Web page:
Research Roundup: April 2021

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GCB News

Research Roundup: April 2021

Here are summaries of a selection of the papers published by GCB faculty in April 2021:


Using data from the Dunedin Longitudal Study, Avshalom Caspi and Terrie Moffitt were part of a team that explored possible links between one known biomarker, distributed integrity of brain white matter, and two intervention targets at midlife to explore structural brain decline and increased risk for dementia in older adults. Read more

Jenny Tung was part of a team investigating the life span of female baboons relative to the chronic activation of the hypothalamic-pituatiry-adrenal axis, which is a component of the stress response. Read more


Jenny Tung and team investigated the morphological and molecular consequences of experimental transitions to breeding status in female Damaraland mole-rats. Read more


David MacAlpine, Alex Hartemink and team collaborated to investigate chromatin changes that occur right after a site specific DNA double-strand break. Read more

Alex Hartemink, David MacAlpine and team used a high-resolution spatiotemporal stress response data set to better understand the relationship between chromatin organization and gene expression. They also developed strategies and models to analyze chromatin dynamics relative to changes in transcription genome-wide. Read more


Xiling Shen was part of a team that discovered women have more of a certain type of immune cell that fights infections in mucosal tissue, and these immune cells amass in the lungs, poised to attack the COVID virus. Read more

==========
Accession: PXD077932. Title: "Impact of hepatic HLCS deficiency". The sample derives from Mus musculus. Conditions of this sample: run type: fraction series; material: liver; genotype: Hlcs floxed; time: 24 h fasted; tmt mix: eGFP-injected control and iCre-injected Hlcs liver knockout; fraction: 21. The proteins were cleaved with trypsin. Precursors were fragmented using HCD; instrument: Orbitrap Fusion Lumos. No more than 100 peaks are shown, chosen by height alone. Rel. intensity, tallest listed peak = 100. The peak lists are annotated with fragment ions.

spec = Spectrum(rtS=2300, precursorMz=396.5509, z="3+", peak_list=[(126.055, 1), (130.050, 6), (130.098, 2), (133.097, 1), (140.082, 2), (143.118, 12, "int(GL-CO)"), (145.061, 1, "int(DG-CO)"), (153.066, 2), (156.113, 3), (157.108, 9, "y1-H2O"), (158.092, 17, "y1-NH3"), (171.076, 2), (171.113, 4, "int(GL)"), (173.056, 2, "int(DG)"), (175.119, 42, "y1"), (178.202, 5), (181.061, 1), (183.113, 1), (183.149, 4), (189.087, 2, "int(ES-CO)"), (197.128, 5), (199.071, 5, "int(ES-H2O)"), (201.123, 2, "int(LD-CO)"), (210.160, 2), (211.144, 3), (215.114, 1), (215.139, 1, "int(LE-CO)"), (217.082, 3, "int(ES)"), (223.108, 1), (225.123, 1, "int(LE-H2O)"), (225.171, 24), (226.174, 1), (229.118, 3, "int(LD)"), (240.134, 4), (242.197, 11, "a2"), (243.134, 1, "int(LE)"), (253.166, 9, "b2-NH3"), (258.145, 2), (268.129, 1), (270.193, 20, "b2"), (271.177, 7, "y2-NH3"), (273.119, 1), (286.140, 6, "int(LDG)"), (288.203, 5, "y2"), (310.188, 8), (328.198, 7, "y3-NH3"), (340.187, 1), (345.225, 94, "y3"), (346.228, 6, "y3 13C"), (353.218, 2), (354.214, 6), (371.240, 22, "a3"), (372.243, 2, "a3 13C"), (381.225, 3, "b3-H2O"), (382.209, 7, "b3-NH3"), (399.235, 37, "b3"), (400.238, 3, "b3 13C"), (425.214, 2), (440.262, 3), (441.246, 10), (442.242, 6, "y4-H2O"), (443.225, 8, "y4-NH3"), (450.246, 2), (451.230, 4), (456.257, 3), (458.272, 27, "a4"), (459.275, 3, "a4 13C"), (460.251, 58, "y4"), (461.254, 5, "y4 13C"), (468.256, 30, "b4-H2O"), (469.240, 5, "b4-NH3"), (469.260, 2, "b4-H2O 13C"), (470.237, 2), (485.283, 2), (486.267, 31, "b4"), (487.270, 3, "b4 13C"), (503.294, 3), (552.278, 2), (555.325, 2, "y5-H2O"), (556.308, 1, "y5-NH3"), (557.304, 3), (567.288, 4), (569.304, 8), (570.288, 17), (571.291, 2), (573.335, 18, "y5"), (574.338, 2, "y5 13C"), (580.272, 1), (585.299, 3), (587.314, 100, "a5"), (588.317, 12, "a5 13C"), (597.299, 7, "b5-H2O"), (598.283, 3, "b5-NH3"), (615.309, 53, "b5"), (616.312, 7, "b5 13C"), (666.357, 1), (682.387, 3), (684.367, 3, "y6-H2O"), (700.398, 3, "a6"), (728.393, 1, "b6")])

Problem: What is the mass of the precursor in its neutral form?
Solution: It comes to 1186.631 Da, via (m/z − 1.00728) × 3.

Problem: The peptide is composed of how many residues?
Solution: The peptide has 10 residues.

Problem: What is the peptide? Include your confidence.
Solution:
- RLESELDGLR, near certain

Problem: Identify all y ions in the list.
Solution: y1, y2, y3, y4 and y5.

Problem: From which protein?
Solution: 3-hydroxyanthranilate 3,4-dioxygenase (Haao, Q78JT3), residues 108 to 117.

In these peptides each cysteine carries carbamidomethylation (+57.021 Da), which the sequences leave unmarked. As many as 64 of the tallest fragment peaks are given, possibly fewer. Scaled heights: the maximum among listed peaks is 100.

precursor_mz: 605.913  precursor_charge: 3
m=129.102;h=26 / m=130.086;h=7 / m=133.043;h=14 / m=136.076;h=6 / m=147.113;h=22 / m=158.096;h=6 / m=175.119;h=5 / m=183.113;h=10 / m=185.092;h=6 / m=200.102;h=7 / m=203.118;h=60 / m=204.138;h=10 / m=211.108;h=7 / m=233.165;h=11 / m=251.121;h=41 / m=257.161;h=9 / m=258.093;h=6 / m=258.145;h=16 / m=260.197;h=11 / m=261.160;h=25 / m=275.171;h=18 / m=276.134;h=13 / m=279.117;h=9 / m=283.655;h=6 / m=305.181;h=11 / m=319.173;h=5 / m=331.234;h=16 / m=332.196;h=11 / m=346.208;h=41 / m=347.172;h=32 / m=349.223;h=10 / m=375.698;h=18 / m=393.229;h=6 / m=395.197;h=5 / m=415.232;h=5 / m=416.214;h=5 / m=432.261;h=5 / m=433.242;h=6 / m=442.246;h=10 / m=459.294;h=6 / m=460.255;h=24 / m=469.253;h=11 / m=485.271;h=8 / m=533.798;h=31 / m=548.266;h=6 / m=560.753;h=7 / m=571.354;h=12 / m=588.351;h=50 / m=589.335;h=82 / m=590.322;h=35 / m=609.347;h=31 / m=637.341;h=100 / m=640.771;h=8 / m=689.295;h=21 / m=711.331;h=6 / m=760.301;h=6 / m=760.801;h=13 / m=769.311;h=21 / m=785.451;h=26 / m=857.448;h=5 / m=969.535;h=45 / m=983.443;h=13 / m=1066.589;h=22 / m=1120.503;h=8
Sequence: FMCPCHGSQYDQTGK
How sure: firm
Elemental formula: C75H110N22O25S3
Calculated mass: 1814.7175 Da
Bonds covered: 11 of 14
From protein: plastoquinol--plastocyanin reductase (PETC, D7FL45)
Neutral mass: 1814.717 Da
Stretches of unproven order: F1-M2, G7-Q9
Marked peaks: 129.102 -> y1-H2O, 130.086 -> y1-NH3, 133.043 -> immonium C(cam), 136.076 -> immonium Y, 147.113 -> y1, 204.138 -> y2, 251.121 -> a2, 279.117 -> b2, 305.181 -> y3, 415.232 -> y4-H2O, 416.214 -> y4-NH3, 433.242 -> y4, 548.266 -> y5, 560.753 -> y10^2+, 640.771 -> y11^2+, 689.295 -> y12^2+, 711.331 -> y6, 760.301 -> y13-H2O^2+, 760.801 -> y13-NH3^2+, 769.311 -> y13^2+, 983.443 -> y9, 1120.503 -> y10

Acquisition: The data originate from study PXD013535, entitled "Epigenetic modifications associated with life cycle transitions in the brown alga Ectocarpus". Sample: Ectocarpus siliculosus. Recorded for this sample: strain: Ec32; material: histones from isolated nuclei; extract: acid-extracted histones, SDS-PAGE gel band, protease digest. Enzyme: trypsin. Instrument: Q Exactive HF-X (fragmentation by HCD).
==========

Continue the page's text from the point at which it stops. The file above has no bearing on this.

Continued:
Doug Marchuk and team discovered that the majority of cells implicated in  cerebral cavernous malformations have three mutations in each cell, and one of these mutations has ties to cancer. Read more

Genomic Architecture

Tom Mitchell-Olds was part of a team that profiled the genomic architecture of local adaptation in Boechera stricta by connecting ecology, genetic mapping and landscape genomics. Read more


Using a sister sea urchin species, Greg Wray was part of a team investigating how a functional gut corresponds with microbial diversity and abundance. Read more

Jenny Tung was part of a team that examined the fecal phageomes of 23 wild nonhuman primate taxa to gain a better understanding of the evolutionary and ecological orgins of the human gut bacterial communities. Read more


Lingchong You and team studied the formation of branching patterns, which emerge in many microbes when growing on solid surfaces. These results offer new insights into branching pattern formation as a problem‐solving social behavior in microbes and enable fast and accurate predictions of complex spatial patterns in branching colonies. Read more


Xiling Shen and colleagues describe current state-of-the-art imaging modalities for tissue research at multiple scales and emerging tissue modeling and molecular tools that improve resolution, specificity, and throughput. Read more

Charlie Gersbach and Josephine Bodle review work from researchers at Yonsei University and Seoul National University who developed a synthetic DNA Clock system, in which biological events can be temporally recorded into a DNA sequence with predictable kinetics according to an exponential decay model. Read more  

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